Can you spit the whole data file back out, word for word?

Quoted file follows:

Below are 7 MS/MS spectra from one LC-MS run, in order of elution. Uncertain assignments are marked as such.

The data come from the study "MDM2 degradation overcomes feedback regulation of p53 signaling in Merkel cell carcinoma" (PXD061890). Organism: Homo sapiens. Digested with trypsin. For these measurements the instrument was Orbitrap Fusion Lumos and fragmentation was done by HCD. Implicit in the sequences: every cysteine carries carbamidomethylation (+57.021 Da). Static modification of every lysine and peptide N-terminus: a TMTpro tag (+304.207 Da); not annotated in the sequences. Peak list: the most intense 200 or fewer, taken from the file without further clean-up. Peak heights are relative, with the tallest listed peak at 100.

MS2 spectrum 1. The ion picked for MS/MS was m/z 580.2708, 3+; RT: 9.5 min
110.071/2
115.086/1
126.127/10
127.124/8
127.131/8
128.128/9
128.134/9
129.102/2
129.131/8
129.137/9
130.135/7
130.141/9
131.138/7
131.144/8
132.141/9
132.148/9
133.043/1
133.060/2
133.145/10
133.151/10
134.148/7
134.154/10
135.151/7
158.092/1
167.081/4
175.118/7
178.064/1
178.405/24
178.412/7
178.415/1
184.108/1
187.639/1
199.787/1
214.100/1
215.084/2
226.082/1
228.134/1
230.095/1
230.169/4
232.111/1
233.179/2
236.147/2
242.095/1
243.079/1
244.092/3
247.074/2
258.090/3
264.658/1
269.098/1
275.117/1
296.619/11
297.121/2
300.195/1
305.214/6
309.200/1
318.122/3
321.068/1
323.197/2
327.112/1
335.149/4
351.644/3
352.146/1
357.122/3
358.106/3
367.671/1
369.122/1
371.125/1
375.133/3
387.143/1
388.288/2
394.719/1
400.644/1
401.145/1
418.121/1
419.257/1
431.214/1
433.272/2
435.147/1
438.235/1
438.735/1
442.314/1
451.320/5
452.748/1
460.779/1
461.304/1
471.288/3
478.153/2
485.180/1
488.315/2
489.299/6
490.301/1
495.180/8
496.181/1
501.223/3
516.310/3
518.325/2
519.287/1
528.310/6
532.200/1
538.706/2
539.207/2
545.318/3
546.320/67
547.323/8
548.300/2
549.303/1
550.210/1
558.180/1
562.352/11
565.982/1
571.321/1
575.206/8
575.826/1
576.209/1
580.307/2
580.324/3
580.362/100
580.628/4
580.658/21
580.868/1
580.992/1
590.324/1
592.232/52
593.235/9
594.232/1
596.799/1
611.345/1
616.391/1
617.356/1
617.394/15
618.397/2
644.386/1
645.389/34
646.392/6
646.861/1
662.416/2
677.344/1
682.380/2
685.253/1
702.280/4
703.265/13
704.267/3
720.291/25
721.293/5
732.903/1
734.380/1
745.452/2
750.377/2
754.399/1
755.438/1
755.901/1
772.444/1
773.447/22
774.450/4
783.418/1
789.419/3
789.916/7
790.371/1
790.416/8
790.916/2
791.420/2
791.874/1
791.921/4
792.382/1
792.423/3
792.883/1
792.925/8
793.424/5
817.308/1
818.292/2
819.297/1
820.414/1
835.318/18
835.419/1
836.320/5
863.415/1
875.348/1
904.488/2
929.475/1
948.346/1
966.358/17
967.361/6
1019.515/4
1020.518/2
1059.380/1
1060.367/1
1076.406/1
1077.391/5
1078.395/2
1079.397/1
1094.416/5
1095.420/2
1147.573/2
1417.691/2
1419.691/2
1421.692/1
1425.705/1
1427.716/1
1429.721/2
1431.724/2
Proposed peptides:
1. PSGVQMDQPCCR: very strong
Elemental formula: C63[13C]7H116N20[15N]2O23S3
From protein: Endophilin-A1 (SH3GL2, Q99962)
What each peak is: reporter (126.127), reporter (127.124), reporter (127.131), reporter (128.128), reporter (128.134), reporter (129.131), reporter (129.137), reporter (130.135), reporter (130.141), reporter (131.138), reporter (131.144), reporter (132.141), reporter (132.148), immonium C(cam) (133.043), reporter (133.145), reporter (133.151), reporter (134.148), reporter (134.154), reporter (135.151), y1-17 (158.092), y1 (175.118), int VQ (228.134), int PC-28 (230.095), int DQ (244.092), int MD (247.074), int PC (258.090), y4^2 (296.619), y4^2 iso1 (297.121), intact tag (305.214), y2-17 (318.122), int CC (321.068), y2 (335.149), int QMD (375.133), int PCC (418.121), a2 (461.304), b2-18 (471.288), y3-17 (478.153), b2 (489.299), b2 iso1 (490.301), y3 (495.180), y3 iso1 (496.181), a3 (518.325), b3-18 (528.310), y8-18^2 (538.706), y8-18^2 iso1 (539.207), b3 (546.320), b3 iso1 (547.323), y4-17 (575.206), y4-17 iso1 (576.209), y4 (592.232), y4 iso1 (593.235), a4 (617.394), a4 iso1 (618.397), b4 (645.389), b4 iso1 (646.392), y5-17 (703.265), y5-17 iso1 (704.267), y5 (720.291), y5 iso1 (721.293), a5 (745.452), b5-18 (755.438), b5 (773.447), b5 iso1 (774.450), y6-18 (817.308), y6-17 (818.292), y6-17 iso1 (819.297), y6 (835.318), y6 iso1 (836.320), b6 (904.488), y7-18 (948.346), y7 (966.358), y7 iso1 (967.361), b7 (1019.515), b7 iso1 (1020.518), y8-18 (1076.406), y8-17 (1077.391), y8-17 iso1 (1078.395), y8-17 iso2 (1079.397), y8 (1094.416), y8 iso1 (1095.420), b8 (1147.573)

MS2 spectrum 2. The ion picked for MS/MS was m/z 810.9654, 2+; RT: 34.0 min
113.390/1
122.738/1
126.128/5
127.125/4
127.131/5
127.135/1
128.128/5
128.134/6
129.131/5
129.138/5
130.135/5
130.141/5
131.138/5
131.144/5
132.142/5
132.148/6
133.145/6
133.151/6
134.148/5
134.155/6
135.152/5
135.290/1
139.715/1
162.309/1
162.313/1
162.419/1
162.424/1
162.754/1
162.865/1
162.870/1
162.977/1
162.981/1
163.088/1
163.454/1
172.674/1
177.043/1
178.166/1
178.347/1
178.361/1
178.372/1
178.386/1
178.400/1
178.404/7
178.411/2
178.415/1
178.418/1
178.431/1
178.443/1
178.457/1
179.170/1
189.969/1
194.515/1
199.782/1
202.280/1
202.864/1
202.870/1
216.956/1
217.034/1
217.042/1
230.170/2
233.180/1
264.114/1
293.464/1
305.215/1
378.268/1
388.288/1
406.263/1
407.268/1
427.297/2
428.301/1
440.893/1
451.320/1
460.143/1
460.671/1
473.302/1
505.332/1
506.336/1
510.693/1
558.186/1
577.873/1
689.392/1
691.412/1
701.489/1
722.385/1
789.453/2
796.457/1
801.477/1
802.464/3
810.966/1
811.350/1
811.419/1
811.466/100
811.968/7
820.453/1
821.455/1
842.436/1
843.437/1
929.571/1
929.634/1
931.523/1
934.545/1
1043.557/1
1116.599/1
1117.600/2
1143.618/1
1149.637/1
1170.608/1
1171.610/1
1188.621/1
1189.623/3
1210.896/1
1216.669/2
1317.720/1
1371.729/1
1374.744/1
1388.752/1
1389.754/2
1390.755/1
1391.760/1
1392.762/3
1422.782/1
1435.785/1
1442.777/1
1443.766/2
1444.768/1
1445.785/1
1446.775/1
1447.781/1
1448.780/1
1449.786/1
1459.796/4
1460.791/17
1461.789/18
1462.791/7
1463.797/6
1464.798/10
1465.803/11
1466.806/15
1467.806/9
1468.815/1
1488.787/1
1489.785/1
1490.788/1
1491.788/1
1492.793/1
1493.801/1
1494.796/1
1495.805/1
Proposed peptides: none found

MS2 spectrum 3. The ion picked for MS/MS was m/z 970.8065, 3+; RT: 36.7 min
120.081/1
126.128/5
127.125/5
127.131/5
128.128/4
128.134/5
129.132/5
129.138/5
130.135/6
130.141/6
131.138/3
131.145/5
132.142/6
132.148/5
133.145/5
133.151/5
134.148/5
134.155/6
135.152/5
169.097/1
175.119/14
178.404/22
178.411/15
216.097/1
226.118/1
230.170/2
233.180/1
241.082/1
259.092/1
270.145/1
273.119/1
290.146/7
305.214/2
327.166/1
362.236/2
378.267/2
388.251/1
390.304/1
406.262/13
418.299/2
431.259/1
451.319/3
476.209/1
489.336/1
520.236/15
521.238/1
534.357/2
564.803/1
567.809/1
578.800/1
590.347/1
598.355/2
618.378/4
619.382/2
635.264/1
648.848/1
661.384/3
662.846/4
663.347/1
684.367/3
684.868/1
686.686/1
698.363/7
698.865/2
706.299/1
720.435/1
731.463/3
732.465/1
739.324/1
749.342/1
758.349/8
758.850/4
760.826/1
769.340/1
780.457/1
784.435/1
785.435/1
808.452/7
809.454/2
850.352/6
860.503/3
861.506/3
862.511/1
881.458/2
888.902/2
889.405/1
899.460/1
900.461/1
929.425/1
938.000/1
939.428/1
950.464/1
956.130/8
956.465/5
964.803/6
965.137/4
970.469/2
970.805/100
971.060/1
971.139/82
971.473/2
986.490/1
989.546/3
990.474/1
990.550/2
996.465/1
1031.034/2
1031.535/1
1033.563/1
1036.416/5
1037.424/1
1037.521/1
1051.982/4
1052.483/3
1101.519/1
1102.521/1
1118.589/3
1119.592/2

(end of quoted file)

Below are 7 MS/MS spectra from one LC-MS run, in order of elution. Uncertain assignments are marked as such.

The data come from the study "MDM2 degradation overcomes feedback regulation of p53 signaling in Merkel cell carcinoma" (PXD061890). Organism: Homo sapiens. Digested with trypsin. For these measurements the instrument was Orbitrap Fusion Lumos and fragmentation was done by HCD. Implicit in the sequences: every cysteine carries carbamidomethylation (+57.021 Da). Static modification of every lysine and peptide N-terminus: a TMTpro tag (+304.207 Da); not annotated in the sequences. Peak list: the most intense 200 or fewer, taken from the file without further clean-up. Peak heights are relative, with the tallest listed peak at 100.

MS2 spectrum 1. The ion picked for MS/MS was m/z 580.2708, 3+; RT: 9.5 min
110.071/2
115.086/1
126.127/10
127.124/8
127.131/8
128.128/9
128.134/9
129.102/2
129.131/8
129.137/9
130.135/7
130.141/9
131.138/7
131.144/8
132.141/9
132.148/9
133.043/1
133.060/2
133.145/10
133.151/10
134.148/7
134.154/10
135.151/7
158.092/1
167.081/4
175.118/7
178.064/1
178.405/24
178.412/7
178.415/1
184.108/1
187.639/1
199.787/1
214.100/1
215.084/2
226.082/1
228.134/1
230.095/1
230.169/4
232.111/1
233.179/2
236.147/2
242.095/1
243.079/1
244.092/3
247.074/2
258.090/3
264.658/1
269.098/1
275.117/1
296.619/11
297.121/2
300.195/1
305.214/6
309.200/1
318.122/3
321.068/1
323.197/2
327.112/1
335.149/4
351.644/3
352.146/1
357.122/3
358.106/3
367.671/1
369.122/1
371.125/1
375.133/3
387.143/1
388.288/2
394.719/1
400.644/1
401.145/1
418.121/1
419.257/1
431.214/1
433.272/2
435.147/1
438.235/1
438.735/1
442.314/1
451.320/5
452.748/1
460.779/1
461.304/1
471.288/3
478.153/2
485.180/1
488.315/2
489.299/6
490.301/1
495.180/8
496.181/1
501.223/3
516.310/3
518.325/2
519.287/1
528.310/6
532.200/1
538.706/2
539.207/2
545.318/3
546.320/67
547.323/8
548.300/2
549.303/1
550.210/1
558.180/1
562.352/11
565.982/1
571.321/1
575.206/8
575.826/1
576.209/1
580.307/2
580.324/3
580.362/100
580.628/4
580.658/21
580.868/1
580.992/1
590.324/1
592.232/52
593.235/9
594.232/1
596.799/1
611.345/1
616.391/1
617.356/1
617.394/15
618.397/2
644.386/1
645.389/34
646.392/6
646.861/1
662.416/2
677.344/1
682.380/2
685.253/1
702.280/4
703.265/13
704.267/3
720.291/25
721.293/5
732.903/1
734.380/1
745.452/2
750.377/2
754.399/1
755.438/1
755.901/1
772.444/1
773.447/22
774.450/4
783.418/1
789.419/3
789.916/7
790.371/1
790.416/8
790.916/2
791.420/2
791.874/1
791.921/4
792.382/1
792.423/3
792.883/1
792.925/8
793.424/5
817.308/1
818.292/2
819.297/1
820.414/1
835.318/18
835.419/1
836.320/5
863.415/1
875.348/1
904.488/2
929.475/1
948.346/1
966.358/17
967.361/6
1019.515/4
1020.518/2
1059.380/1
1060.367/1
1076.406/1
1077.391/5
1078.395/2
1079.397/1
1094.416/5
1095.420/2
1147.573/2
1417.691/2
1419.691/2
1421.692/1
1425.705/1
1427.716/1
1429.721/2
1431.724/2
Proposed peptides:
1. PSGVQMDQPCCR: very strong
Elemental formula: C63[13C]7H116N20[15N]2O23S3
From protein: Endophilin-A1 (SH3GL2, Q99962)
What each peak is: reporter (126.127), reporter (127.124), reporter (127.131), reporter (128.128), reporter (128.134), reporter (129.131), reporter (129.137), reporter (130.135), reporter (130.141), reporter (131.138), reporter (131.144), reporter (132.141), reporter (132.148), immonium C(cam) (133.043), reporter (133.145), reporter (133.151), reporter (134.148), reporter (134.154), reporter (135.151), y1-17 (158.092), y1 (175.118), int VQ (228.134), int PC-28 (230.095), int DQ (244.092), int MD (247.074), int PC (258.090), y4^2 (296.619), y4^2 iso1 (297.121), intact tag (305.214), y2-17 (318.122), int CC (321.068), y2 (335.149), int QMD (375.133), int PCC (418.121), a2 (461.304), b2-18 (471.288), y3-17 (478.153), b2 (489.299), b2 iso1 (490.301), y3 (495.180), y3 iso1 (496.181), a3 (518.325), b3-18 (528.310), y8-18^2 (538.706), y8-18^2 iso1 (539.207), b3 (546.320), b3 iso1 (547.323), y4-17 (575.206), y4-17 iso1 (576.209), y4 (592.232), y4 iso1 (593.235), a4 (617.394), a4 iso1 (618.397), b4 (645.389), b4 iso1 (646.392), y5-17 (703.265), y5-17 iso1 (704.267), y5 (720.291), y5 iso1 (721.293), a5 (745.452), b5-18 (755.438), b5 (773.447), b5 iso1 (774.450), y6-18 (817.308), y6-17 (818.292), y6-17 iso1 (819.297), y6 (835.318), y6 iso1 (836.320), b6 (904.488), y7-18 (948.346), y7 (966.358), y7 iso1 (967.361), b7 (1019.515), b7 iso1 (1020.518), y8-18 (1076.406), y8-17 (1077.391), y8-17 iso1 (1078.395), y8-17 iso2 (1079.397), y8 (1094.416), y8 iso1 (1095.420), b8 (1147.573)

MS2 spectrum 2. The ion picked for MS/MS was m/z 810.9654, 2+; RT: 34.0 min
113.390/1
122.738/1
126.128/5
127.125/4
127.131/5
127.135/1
128.128/5
128.134/6
129.131/5
129.138/5
130.135/5
130.141/5
131.138/5
131.144/5
132.142/5
132.148/6
133.145/6
133.151/6
134.148/5
134.155/6
135.152/5
135.290/1
139.715/1
162.309/1
162.313/1
162.419/1
162.424/1
162.754/1
162.865/1
162.870/1
162.977/1
162.981/1
163.088/1
163.454/1
172.674/1
177.043/1
178.166/1
178.347/1
178.361/1
178.372/1
178.386/1
178.400/1
178.404/7
178.411/2
178.415/1
178.418/1
178.431/1
178.443/1
178.457/1
179.170/1
189.969/1
194.515/1
199.782/1
202.280/1
202.864/1
202.870/1
216.956/1
217.034/1
217.042/1
230.170/2
233.180/1
264.114/1
293.464/1
305.215/1
378.268/1
388.288/1
406.263/1
407.268/1
427.297/2
428.301/1
440.893/1
451.320/1
460.143/1
460.671/1
473.302/1
505.332/1
506.336/1
510.693/1
558.186/1
577.873/1
689.392/1
691.412/1
701.489/1
722.385/1
789.453/2
796.457/1
801.477/1
802.464/3
810.966/1
811.350/1
811.419/1
811.466/100
811.968/7
820.453/1
821.455/1
842.436/1
843.437/1
929.571/1
929.634/1
931.523/1
934.545/1
1043.557/1
1116.599/1
1117.600/2
1143.618/1
1149.637/1
1170.608/1
1171.610/1
1188.621/1
1189.623/3
1210.896/1
1216.669/2
1317.720/1
1371.729/1
1374.744/1
1388.752/1
1389.754/2
1390.755/1
1391.760/1
1392.762/3
1422.782/1
1435.785/1
1442.777/1
1443.766/2
1444.768/1
1445.785/1
1446.775/1
1447.781/1
1448.780/1
1449.786/1
1459.796/4
1460.791/17
1461.789/18
1462.791/7
1463.797/6
1464.798/10
1465.803/11
1466.806/15
1467.806/9
1468.815/1
1488.787/1
1489.785/1
1490.788/1
1491.788/1
1492.793/1
1493.801/1
1494.796/1
1495.805/1
Proposed peptides: none found

MS2 spectrum 3. The ion picked for MS/MS was m/z 970.8065, 3+; RT: 36.7 min
120.081/1
126.128/5
127.125/5
127.131/5
128.128/4
128.134/5
129.132/5
129.138/5
130.135/6
130.141/6
131.138/3
131.145/5
132.142/6
132.148/5
133.145/5
133.151/5
134.148/5
134.155/6
135.152/5
169.097/1
175.119/14
178.404/22
178.411/15
216.097/1
226.118/1
230.170/2
233.180/1
241.082/1
259.092/1
270.145/1
273.119/1
290.146/7
305.214/2
327.166/1
362.236/2
378.267/2
388.251/1
390.304/1
406.262/13
418.299/2
431.259/1
451.319/3
476.209/1
489.336/1
520.236/15
521.238/1
534.357/2
564.803/1
567.809/1
578.800/1
590.347/1
598.355/2
618.378/4
619.382/2
635.264/1
648.848/1
661.384/3
662.846/4
663.347/1
684.367/3
684.868/1
686.686/1
698.363/7
698.865/2
706.299/1
720.435/1
731.463/3
732.465/1
739.324/1
749.342/1
758.349/8
758.850/4
760.826/1
769.340/1
780.457/1
784.435/1
785.435/1
808.452/7
809.454/2
850.352/6
860.503/3
861.506/3
862.511/1
881.458/2
888.902/2
889.405/1
899.460/1
900.461/1
929.425/1
938.000/1
939.428/1
950.464/1
956.130/8
956.465/5
964.803/6
965.137/4
970.469/2
970.805/100
971.060/1
971.139/82
971.473/2
986.490/1
989.546/3
990.474/1
990.550/2
996.465/1
1031.034/2
1031.535/1
1033.563/1
1036.416/5
1037.424/1
1037.521/1
1051.982/4
1052.483/3
1101.519/1
1102.521/1
1118.589/3
1119.592/2